The reading of the will, as seen on TV: family and friends gather in the lawyer’s office. The family attorney opens the envelope and clears his throat. The room goes silent in a instant with anticipation of what’s to come. As the reading progresses, a mix of emotions and expressions fill the room: elation, joy, anguish, anger, sadness, crying, and the breaking of relationships.
I remember talking with a client as she was navigating the complex and convoluted process of settling her mother’s estate after she passed without leaving a will. The time, the difficulties, and heartache of trying to divide up her possessions without severing the fragile family ties was how my client was forced to remember her mother initially, instead of reflecting on all the good memories.
Writing a will isn’t always easy; to do so acknowledges that you are mortal, that you may loose your loved ones, and that you are not guaranteed tomorrow. But to do so, to do the hard thing now, is a huge act of love to those who may be left behind.
Here are 5 ways that creating a will is an act of love towards your family:
- YOU decide who gets what. You are not putting the burden of divvying up your possessions on your executor (legal name for the one who settles your estate). It is likely that you will have family heirlooms, some wealth, and items that hold sentimental value to your family. I’m sure you know someone or have heard of someone who experienced a family fall out because someone didn’t get dad’s tie collection. Communicate your desires ahead of time, so everyone knows where they stand, and why, long before you pass on. Don’t put that burden on your survivors.
- More of your estate stays out of probate. Probate is the court that settles wills, but probate is VERY expensive and going through it can be very time intensive. Don’t make your loved ones have to deal with grieving for you AND dealing with the legal system at the same time. You will also allow more of your hard earned assets to pass to your kin vice the state.
- You get to choose who becomes guardians for your minor children. Before you write your will, talk with your spouse (warning, it can be a VERY emotional discussion) and come to an agreement on who you want to raise your kids should you both pass on. Then ask the proposed guardians (in person!!! not over text or Facebook!!!!); explain why you chose them. Then talk to anyone else who might think they would be the guardians and explain why you chose someone else. It’s a VERY hard discussion, but it must be done to ensure there is peace in your remaining family. And do you really want the state to decide who gets your kids? Me either!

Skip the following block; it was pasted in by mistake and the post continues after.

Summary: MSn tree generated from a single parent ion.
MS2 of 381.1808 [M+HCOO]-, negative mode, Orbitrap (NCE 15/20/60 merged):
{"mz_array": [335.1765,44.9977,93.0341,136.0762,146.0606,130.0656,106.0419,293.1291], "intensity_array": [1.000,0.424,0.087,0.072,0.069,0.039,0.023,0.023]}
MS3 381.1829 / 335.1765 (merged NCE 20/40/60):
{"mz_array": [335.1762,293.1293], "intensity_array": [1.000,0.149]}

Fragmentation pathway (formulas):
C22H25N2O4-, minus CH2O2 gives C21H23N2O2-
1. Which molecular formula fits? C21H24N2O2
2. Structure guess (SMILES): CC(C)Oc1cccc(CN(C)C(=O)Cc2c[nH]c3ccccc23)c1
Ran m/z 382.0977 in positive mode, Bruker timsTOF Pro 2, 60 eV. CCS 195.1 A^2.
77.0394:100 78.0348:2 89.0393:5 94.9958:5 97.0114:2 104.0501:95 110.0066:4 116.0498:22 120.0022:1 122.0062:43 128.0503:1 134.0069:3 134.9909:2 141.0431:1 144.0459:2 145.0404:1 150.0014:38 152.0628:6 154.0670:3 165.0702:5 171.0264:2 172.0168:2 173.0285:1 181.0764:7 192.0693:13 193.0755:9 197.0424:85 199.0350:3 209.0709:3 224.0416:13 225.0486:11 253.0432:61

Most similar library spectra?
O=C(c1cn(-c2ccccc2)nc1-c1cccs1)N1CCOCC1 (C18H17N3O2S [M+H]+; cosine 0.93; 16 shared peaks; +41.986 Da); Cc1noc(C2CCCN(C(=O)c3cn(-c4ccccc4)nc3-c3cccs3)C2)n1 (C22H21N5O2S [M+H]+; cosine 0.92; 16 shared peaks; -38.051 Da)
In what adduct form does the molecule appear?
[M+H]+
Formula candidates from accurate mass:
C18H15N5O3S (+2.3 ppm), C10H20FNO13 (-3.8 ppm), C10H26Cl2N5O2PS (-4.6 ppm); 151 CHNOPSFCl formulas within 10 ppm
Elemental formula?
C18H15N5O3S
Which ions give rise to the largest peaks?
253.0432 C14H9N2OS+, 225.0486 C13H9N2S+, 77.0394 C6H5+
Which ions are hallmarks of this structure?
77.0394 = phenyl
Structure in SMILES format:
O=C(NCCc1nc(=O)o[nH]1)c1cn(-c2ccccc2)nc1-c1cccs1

- It can allow all your possessions to pass to your spouse seamlessly should you predecease him/her. You don’t want your spouse to have to deal with the courts when she should be grieving. Don’t add stress to an already difficult situation.
- If you have a blended family, it sets up the expectations ahead of time. Deciding how to divide assets between a spouse and child won’t be easy, but don’t make them duke it out after you are gone; be an adult and allow them to challenge you while you are still around to explain and/or make changes.
Now, once you have your will (or wills, if married) complete, discuss the contents with all who are affected. Don’t allow the drama of TV to take place, deal with your decisions now!
If you have a relatively small and simple estate, you can do your own will, but if you have some wealth, seek out the advice of a quality estate planning attorney.
There are other ways that a will demonstrates love, how would you feel loved by your spouse/parent/grandparent having a will?